There have been seven different winners in the nine races IndyCar has held so far this year, but none of them have been driving for Team Penske.
The lack of wins at this point in the season by the team that’s all but synonymous with the series is more than rare; it’s almost unheard of.
The last time Team Penske failed to log a win in the first nine races of a season was back in 1999, when it was competing in the now-defunct CART series. The team only had one full time entry that year, and would remain winless during the entirety of the 20-event season.
Since then, Penske has grown in size and its program is now one of the strongest forces in the sport. The team has taken home the championship in four of the past seven seasons, with only the immense skill of Chip Ganassi’s Scott Dixon breaking up the winning record during that time.
So far this season, for a multitude of reasons, the perennially strong team has failed to take the top step on the podium, and has less than half of the year’s scheduled events left in which to do so.
The season got off to a particularly rough start for the 2020 championship runner up Josef Newgarden, who lost control on the opening lap of the opening round at Barber Motorsports Park. The ensuing pileup ended his day before it had a chance to get going, and seemingly set the tone for the months ahead.
Fortunately, crashes have not been the main concern for the rest of the season, neither for Newgarden nor the rest of the four car team, but there have been a multitude of different issues that have ensured a win has remained just out of grasp.
Sometimes that issue has simply been a lack of pace. At the GMR Grand Prix in early May, not a single lap was led by a Team Penske car despite a hint of good form early in the weekend.
In the Indianapolis 500, an event for which teams such as Penske set aside dedicated chassis in the shop, Will Power only barely made the field and could not even finish on the lead lap in part due to a spin entering pit road.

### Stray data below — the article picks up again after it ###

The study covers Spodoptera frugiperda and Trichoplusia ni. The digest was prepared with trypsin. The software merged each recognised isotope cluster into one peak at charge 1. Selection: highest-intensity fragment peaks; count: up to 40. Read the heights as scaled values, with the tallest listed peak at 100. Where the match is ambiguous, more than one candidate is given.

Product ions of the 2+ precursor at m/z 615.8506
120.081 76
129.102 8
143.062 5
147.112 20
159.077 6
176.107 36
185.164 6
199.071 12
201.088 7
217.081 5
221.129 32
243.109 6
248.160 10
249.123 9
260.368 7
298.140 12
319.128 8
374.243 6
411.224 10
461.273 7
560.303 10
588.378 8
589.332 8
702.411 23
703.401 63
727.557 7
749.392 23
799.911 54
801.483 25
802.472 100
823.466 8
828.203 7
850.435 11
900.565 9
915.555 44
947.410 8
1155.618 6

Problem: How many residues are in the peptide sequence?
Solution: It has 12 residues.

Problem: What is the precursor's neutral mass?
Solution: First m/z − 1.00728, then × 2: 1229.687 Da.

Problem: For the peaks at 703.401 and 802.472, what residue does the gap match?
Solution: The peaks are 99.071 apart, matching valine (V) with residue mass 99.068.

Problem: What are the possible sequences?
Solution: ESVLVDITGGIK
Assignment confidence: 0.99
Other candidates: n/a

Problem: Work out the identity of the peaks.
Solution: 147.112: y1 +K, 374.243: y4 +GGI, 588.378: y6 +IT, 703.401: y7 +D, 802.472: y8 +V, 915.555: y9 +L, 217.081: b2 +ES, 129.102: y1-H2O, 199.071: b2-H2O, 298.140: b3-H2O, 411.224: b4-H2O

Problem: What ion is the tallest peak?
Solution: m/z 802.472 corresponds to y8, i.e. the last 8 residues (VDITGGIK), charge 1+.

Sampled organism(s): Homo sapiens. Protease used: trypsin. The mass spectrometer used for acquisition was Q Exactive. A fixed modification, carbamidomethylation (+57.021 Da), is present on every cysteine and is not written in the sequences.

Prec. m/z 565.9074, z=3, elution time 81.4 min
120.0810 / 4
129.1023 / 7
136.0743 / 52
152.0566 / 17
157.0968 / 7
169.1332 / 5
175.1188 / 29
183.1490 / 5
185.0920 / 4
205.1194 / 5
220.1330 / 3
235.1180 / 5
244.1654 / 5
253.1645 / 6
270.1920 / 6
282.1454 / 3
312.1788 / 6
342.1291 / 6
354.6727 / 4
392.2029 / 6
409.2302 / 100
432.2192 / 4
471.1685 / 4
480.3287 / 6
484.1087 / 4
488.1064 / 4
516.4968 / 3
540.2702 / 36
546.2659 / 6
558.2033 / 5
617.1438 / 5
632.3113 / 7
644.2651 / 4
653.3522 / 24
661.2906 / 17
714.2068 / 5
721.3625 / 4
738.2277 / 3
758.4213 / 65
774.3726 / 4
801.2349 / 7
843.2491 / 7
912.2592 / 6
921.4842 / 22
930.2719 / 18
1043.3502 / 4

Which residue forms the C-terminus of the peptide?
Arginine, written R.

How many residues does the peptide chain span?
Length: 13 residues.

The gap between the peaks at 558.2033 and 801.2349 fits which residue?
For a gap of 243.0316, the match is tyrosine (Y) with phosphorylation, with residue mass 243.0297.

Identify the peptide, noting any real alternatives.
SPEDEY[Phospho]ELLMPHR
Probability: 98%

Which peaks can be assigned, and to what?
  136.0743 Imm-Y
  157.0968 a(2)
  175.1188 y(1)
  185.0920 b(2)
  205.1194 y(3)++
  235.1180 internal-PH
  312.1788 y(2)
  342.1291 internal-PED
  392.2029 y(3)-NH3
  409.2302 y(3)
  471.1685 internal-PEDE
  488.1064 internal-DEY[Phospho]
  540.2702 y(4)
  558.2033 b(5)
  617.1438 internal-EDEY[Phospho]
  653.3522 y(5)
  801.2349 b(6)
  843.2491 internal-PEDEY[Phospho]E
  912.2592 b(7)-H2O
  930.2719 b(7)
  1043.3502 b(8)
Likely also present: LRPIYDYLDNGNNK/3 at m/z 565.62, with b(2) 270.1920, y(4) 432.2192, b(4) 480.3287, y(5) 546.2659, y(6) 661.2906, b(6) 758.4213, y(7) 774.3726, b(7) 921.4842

As the season has worn on, it has appeared that Newgarden and Power would each get their first wins of the season, only to have them snatched away cruelly in the closing laps.
Power was comfortably leading the first race from the streets of Belle Isle, when a late red flag spelled disaster. While turning the car off on pit road, Power inadvertently triggered a bug in the ECU that caused it to enter a failure state, which then would not allow the car to be refired.
The very next day, Newgarden led the entirety of the second race from Detroit, until tire strategy went against him and allowed Pato O’Ward to sweep by for the win with only two laps remaining.
Then, this past weekend, Newgarden suffered his own mechanical issues which worsened during a late race restart in Road America. A gearbox failure forced the two-time champion to pull aside from the lead and limp around the track, unable to shift out of lower gears.
Each problem the team has suffered has been unique, but each has been devastating to the bottom line. There have been no new winner’s trophies to add to the Team Penske offices since last year.
Speaking after a podium finish at Road America that was only possible due to his team-mate’s mechanical issues, Power expressed his dismay at the variety of things that have gone wrong for the team.
“They were all things that are not things that have been repeated, know what I mean?” said Power. “They’re not constantly the same things, so it’s really hard to [fix].
“That was me in Detroit. I had a glitch in the system. It hadn’t happened to anyone else, but you being the one to find it really sucks.
“You hate to be the pioneer of things that go wrong and then they fix it. But I just can’t believe the luck that we’re having as a team right now. It blows my mind.”
The season has not been a complete loss for Team Penske, however, and the four drivers have combined to stand on the podium in seven of the nine races run so far. And those good runs have resulted in the team sitting fourth and fifth in the points standings.
The drivers have also expressed over the past couple weeks that they don’t believe there is anything that the team should change in its approach.
But the reality is that anything other than a win is a loss. Sponsors want to see cars in victory lane, team owners want to congratulate their drivers in front of the cameras, and drivers certainly don’t want to finish anywhere but first.
Even with the longer-than-usual drought in race wins, the feeling in the paddock is that the team’s bad luck will not continue for much longer. And Penske is not a name that is ever very far from victory.